The South Carolina African American Heritage Commission has opened a web portal to capture African American impressions of the Coronavirus’ impact on their lives, and to establish a permanent record of the African American experience during this historic event. The portal “Black Carolinians Speak: Portraits of a Pandemic” invites African Americans in South Carolina to submit stories, photography, video, art work, poetry and other material that illustrates their impressions of the pandemic.
“The goal is to gather as much information as possible about how this pandemic affected us, how did we respond, how did we cope,” said SCAAHC Chairperson Jannie Harriot. “Future generations are going to be as curious about the Coronavirus’ effect on our community as we are today about the Spanish flu of 1918. They will likely seek to understand how this global pandemic redefined what it meant to be Black in South Carolina and how the crisis altered the rhythms and traditions of African American life in the Palmetto State.”
Data from the SC Department of Health and Environmental Control suggests that African Americans have been disproportionately impacted by the Coronavirus. As of this week, 56 percent of those who have died from the virus in South Carolina were Black, but African Americans are only 27 percent of the state’s population. The pandemic has also exacerbated existing inequalities and disparities in education, health, and employment.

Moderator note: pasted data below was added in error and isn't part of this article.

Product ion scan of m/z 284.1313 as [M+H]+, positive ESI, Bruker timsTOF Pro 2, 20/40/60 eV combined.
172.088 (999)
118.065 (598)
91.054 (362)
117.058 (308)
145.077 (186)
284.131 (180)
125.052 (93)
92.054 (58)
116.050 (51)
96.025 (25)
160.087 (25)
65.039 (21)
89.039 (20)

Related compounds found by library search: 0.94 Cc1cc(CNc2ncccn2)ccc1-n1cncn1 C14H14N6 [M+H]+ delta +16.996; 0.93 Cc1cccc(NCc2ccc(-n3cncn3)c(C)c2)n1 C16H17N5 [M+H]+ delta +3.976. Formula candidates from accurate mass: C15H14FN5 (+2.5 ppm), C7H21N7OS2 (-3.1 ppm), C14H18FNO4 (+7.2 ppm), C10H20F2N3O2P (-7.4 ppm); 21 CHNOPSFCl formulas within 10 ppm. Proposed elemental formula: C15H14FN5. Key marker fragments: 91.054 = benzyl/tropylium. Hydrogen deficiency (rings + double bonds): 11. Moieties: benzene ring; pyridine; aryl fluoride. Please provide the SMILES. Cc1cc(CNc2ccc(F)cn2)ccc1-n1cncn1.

The Commission welcomes comments from all African American citizens across the state of South Carolina. Some professions such as healthcare, law enforcement, tourism, as well as the faith-based and service industries were seriously impacted by COVID 19, and the Commission is particularly interested in those voices. Additionally, the Commission welcomes comments from students and teachers from across the state due to the disruption that occurred in the educational process.
All material submitted to the portal will be housed in the SCAAHC’s collection at the South Carolina Department of Archives and History. Project leaders also plan to schedule oral history interviews with interested persons.
“We don’t want this historic event to be chronicled without the African American voice,” Harriot said. “It’s our obligation to make the historic record as complete as possible by including the Black perspective.”